The Sensible Knave

"I do not see that we are further along today than where Hume left us. The Humean predicament is the human predicament." - W.V.O. Quine

Thursday, September 07, 2006

Temps of the world unite!

Tom the Temp has been raising awareness of the plight of legal temps. For those of you who may not know, many large corporate law firms use small armies of temps to carry out what is known as "document review", the tedious examination and indexing of millions of reams of documents produced by litigating companies in the run-up to trial. Temps learn something they don't teach you in law school: the winning side in a major case is the one with more photocopiers.

Among the ranks of these small armies are paralegals, law school graduates, and even full-fledged members of the Bar. That so many seemingly qualified attorneys are doing the least desirable work of paralegals is an indication of how tight the legal job market has become, I suppose. Apparently, firms and temp agencies alike reap vast profits from these lawyers, since oblivious corporations are billed for their services are at exhorbitant rates.

I worked as a legal temp for a few brief stints years ago, on summer and winter breaks during grad school. The work was mind-numbingly tedious, but the pay was good, considering my qualifications (or lack thereof), and there was unlimited overtime, and free meals and car rides. Really, there aren't that many well-paying jobs you can grab quickly, work hard at, and then walk away from with no ramifications.

Anyway, it seems that I was very lucky, Tom is very unlucky, or conditions have generally just deteriorated since I last temped. Tom describes some pretty intolerable work conditions. What's more, Tom and his fellow travelers are not out earning extra cash during school breaks. This line of work is the only thing they can find in their field where they can earn enough to support themselves while they repay their burdensome law school debts. But for that debt, they could settle for something that is lower paying and a little less oppressive.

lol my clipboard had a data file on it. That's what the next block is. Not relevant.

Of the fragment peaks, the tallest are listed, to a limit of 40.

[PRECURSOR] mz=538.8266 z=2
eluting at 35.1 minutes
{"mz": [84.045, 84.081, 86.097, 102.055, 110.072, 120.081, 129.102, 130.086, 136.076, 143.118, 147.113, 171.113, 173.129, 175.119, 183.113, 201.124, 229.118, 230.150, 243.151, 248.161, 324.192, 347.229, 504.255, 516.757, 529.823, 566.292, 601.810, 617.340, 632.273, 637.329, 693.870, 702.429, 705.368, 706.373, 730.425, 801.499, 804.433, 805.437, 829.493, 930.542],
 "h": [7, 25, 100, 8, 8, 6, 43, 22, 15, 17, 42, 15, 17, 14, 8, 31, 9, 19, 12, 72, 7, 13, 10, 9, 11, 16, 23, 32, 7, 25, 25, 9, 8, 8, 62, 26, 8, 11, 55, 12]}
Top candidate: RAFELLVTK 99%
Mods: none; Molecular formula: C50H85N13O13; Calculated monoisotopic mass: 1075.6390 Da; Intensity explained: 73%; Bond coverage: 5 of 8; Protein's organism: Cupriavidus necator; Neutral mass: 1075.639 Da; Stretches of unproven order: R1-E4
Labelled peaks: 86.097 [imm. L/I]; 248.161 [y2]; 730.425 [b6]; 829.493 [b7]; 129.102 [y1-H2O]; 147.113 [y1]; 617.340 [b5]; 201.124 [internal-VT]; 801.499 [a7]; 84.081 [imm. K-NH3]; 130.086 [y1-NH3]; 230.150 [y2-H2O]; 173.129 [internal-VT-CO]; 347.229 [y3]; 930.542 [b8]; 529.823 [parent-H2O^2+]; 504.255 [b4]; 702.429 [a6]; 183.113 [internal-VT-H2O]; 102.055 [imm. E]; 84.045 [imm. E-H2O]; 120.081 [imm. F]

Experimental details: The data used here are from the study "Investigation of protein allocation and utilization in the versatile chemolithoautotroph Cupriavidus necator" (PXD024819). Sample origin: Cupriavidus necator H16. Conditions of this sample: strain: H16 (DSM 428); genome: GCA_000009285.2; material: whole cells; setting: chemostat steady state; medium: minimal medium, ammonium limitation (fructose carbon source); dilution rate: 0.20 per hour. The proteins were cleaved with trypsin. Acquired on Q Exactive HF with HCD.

Well, now there's talk of action, mobilization, and so on. I expect to see the Crimson Permanent Assurance Building sailing up 6th Avenue any day now.

While seems to me that Tom is slowly transforming from a sympathetic, frustrated character to an unhinged radical, there's no denying that a lot of (present and future) law school graduates are looking at a problem. It's not necessarily that there aren't enough jobs for undistinguished graduates of undistinguished law schools; it's that there aren't enough well-paying, non-soul-crushing jobs for the debt-ridden.

Here's what I think could be done, aside from a counterproductive workers' revolution: someone should start offering law school loans that don't come due until a long time after graduation. Sure, the interest would have to be greater, but that would be an acceptable tradeoff for many law graduates. They need to be able to accept very low-paying positions. That would allow them to gain the experience they need to eventually land a decent job. Document review, on the other hand, seems to offer nothing that would enhance one's long-term professional prospects, other than a record of steady, insubordination-free employment. For now, it's just a catch-22 for those mired in permanent temping, until they can pay off those loans.

1 Comments:

Anonymous Tom the Temp said...

I am becoming more unhinged by the day. These cockroaches are getting to me! How else am I going to pay my $1200 monthly Sallie Mae payment! Yikes!

8:29 PM  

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